Class01 - Society and Science Science Knowledge for...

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Society and Science Science Society Knowledge for scientific literacy Directed funding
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Scientific literacy is the minimum knowledge of science that citizens must have to be able to make informed decisions about science and technology This lecture introduces three components of scientific literacy: The assumptions on which science is based The methodology of science (scientific method) The deceptive deviations from the scientific method (“Junk” science) What is scientific literacy?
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What are the assumptions of science? The concepts of space, time, mass and energy can be understood even though they cannot be unambiguously defined The Universe is a vast single system in which rules are the same everywhere Most basic rule in the physical Universe is causality (cause-and-effect), a given set of conditions always produces same results Humans can discover cause-and-effect patterns by using their intellect, senses, and instruments that extend their senses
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How did early scientists obtain knowledge from their observations (“scientific method”)? 1. Obtained reproducible observations 2. Examined observations for a general pattern/rule 3. Developed a tentative explanation for any pattern found (hypothesis) 4. Tested hypothesis with many experiments and revised it based on results of tests until no further revisions were necessary 5. Published results for peer review and possible consideration as a theory (thoroughly tested and accepted hypothesis that is broadly applicable)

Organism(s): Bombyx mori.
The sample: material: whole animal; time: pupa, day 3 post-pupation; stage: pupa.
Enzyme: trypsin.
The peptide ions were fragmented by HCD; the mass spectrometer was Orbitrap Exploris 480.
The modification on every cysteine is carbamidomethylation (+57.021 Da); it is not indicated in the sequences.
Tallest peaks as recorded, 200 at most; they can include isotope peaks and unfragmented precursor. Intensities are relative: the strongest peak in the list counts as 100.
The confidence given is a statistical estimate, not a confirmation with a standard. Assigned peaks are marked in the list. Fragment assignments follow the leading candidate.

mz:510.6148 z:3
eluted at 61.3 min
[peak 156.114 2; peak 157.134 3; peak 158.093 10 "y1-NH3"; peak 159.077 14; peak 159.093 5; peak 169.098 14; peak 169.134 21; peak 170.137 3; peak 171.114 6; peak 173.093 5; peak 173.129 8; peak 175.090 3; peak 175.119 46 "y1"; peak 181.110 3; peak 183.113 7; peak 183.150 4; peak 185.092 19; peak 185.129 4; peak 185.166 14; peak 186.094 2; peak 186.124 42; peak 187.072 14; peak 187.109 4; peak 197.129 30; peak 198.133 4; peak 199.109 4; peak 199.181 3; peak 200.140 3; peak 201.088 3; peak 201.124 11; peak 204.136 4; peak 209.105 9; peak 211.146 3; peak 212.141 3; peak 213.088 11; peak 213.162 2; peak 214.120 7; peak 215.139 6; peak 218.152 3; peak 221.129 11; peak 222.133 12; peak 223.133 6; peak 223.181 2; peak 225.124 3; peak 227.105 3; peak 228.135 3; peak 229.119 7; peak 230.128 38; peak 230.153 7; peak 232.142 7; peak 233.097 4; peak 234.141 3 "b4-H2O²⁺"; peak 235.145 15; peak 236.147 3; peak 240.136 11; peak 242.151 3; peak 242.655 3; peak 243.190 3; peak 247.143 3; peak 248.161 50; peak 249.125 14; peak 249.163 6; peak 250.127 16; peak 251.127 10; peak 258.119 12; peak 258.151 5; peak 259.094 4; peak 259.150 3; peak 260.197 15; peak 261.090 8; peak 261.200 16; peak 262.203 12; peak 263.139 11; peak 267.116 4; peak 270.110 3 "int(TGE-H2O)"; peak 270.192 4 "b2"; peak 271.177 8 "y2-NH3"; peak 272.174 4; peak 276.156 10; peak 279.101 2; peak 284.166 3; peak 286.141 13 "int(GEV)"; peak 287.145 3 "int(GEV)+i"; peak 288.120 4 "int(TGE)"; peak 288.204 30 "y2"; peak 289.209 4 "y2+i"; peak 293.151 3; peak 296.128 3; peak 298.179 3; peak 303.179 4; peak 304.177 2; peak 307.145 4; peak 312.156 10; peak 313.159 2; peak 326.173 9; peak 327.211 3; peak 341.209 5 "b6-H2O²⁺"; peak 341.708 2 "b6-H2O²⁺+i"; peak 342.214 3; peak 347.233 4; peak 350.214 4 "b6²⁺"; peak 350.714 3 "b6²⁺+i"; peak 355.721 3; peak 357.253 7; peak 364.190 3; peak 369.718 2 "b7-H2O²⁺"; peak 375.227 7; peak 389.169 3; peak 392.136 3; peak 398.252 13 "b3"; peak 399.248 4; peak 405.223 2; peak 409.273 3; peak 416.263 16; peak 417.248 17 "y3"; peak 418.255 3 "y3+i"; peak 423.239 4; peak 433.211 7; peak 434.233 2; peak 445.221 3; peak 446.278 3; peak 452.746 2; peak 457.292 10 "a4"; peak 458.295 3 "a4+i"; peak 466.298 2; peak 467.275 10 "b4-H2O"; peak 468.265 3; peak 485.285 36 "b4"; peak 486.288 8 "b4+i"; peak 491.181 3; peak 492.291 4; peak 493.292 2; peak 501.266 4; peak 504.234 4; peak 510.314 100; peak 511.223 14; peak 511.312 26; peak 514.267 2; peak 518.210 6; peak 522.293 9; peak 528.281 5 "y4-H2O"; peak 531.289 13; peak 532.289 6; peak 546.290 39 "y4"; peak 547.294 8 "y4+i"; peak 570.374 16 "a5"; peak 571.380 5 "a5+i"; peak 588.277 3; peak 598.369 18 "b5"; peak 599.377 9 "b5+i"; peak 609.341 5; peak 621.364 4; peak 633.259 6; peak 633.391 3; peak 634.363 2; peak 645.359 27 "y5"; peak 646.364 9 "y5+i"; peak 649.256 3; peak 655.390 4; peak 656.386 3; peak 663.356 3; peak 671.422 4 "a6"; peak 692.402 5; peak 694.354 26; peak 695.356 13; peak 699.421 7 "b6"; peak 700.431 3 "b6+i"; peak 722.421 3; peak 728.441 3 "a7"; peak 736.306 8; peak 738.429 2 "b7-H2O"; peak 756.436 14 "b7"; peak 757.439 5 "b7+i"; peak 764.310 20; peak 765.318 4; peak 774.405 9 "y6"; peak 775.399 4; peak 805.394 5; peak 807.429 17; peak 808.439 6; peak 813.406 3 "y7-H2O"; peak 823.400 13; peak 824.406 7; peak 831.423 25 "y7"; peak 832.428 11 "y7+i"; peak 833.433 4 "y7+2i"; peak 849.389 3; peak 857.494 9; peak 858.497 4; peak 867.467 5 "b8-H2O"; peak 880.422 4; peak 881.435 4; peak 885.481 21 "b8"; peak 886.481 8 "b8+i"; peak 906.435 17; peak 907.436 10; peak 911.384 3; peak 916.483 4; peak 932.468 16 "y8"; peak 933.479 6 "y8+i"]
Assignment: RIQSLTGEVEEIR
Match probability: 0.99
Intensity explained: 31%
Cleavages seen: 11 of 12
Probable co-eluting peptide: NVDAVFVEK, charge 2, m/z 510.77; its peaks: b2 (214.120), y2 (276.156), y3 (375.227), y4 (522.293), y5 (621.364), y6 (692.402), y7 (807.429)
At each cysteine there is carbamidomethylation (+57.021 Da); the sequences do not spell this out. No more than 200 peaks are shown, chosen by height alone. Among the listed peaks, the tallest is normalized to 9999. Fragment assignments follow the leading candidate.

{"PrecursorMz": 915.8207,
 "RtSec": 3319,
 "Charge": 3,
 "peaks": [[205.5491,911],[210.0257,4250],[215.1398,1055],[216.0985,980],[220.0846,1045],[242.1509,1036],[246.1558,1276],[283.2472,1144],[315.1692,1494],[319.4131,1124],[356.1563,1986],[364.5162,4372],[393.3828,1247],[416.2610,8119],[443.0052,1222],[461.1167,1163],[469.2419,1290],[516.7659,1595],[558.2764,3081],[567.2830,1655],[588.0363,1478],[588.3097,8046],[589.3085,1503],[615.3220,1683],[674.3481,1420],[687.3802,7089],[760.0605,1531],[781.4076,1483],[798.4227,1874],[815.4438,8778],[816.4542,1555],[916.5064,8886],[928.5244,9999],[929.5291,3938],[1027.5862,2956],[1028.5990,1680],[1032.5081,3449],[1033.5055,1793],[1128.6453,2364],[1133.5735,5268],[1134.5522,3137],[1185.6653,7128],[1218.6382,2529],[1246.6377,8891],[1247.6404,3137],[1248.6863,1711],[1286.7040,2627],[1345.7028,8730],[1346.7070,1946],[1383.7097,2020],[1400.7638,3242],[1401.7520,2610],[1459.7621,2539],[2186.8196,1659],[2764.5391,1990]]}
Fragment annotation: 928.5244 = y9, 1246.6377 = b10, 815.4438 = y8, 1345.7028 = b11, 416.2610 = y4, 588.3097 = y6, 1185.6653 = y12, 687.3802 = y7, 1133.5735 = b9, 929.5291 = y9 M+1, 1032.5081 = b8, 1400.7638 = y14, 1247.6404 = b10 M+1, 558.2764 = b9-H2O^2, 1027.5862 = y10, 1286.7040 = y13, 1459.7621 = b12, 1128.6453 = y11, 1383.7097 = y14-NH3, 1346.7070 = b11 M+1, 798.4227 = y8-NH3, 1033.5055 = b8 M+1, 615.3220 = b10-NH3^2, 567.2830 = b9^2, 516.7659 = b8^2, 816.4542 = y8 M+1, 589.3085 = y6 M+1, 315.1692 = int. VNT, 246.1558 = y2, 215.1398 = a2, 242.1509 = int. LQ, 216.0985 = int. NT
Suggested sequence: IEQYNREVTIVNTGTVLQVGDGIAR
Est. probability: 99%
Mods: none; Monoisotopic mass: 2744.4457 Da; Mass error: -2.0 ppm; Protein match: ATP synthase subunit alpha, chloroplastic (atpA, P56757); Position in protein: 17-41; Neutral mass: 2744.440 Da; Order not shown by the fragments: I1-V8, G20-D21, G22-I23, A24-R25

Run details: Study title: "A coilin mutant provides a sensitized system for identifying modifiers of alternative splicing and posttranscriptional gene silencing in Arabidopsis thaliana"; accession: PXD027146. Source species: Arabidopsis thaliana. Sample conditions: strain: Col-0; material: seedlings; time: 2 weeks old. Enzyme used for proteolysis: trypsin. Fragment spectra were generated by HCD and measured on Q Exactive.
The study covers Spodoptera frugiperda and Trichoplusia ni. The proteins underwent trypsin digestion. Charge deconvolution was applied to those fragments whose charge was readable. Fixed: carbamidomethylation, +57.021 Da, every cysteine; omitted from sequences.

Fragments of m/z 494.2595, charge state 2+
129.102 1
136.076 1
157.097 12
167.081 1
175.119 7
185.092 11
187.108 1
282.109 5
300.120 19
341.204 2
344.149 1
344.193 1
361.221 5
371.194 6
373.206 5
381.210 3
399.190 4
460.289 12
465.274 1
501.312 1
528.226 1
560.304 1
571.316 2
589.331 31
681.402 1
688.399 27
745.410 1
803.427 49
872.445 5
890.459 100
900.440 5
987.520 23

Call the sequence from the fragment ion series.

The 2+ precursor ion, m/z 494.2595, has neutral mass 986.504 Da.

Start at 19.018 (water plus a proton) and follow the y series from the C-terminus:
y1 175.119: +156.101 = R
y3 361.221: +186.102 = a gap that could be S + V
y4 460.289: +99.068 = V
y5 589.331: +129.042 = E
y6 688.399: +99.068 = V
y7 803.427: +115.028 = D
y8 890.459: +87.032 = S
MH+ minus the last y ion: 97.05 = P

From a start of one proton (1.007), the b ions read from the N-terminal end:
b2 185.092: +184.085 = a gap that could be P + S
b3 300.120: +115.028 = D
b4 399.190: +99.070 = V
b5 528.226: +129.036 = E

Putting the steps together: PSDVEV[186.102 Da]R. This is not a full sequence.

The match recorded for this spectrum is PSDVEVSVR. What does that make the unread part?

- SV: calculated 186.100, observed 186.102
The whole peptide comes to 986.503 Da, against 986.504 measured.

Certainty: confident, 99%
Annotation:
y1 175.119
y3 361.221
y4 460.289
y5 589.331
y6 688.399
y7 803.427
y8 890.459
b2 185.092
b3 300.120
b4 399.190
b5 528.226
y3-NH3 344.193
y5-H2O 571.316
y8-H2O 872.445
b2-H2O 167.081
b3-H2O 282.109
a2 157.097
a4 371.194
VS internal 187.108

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1. Observations are reproducible when peers can duplicate an experiment on demand and obtain essentially the same results 2. There are two kinds of reproducible observations Quantitative - results of the observation can be expressed numerically such as the weight of a sample Expressed in International System of Units (see http://users.rcn.com/jkimball.ma.ultranet/BiologyPages /U/Units.html) Qualitative - results of the observation are not expressed numerically such as the color or odor of a sample Step 1 involves making reproducible observations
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Wt. of Carbon Wt. of Oxygen Wt. of carbon dioxide 1.2 g 3.2 g 4.4 g 3.0 g 8.0 g 11.0 g 6.0 g 16.0 g 22.0 g Example: quantitative reproducible observations made on the burning of pure carbon in air Can you find a simple mathematical pattern in the above data? Reactants Product(s)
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1. If the observations are quantitative, look for a mathematical pattern such as constant sums, differences, products or quotients 2. For burning carbon in air, the sums of the weights of reactants (carbon and oxygen) = the weight of the product or new substance (carbon dioxide) 3. Generalization - there is no change in weight during the reaction of carbon with oxygen.(Induction) 4. If the same generalization is obtained for other substances such as iron and oxygen, nitrogen and hydrogen, etc., the generalization is called a law 5. Law of Conservation of Mass - during an ordinary chemical reaction, matter is neither created nor destroyed Step 2 involves examining the reproducible observations for a pattern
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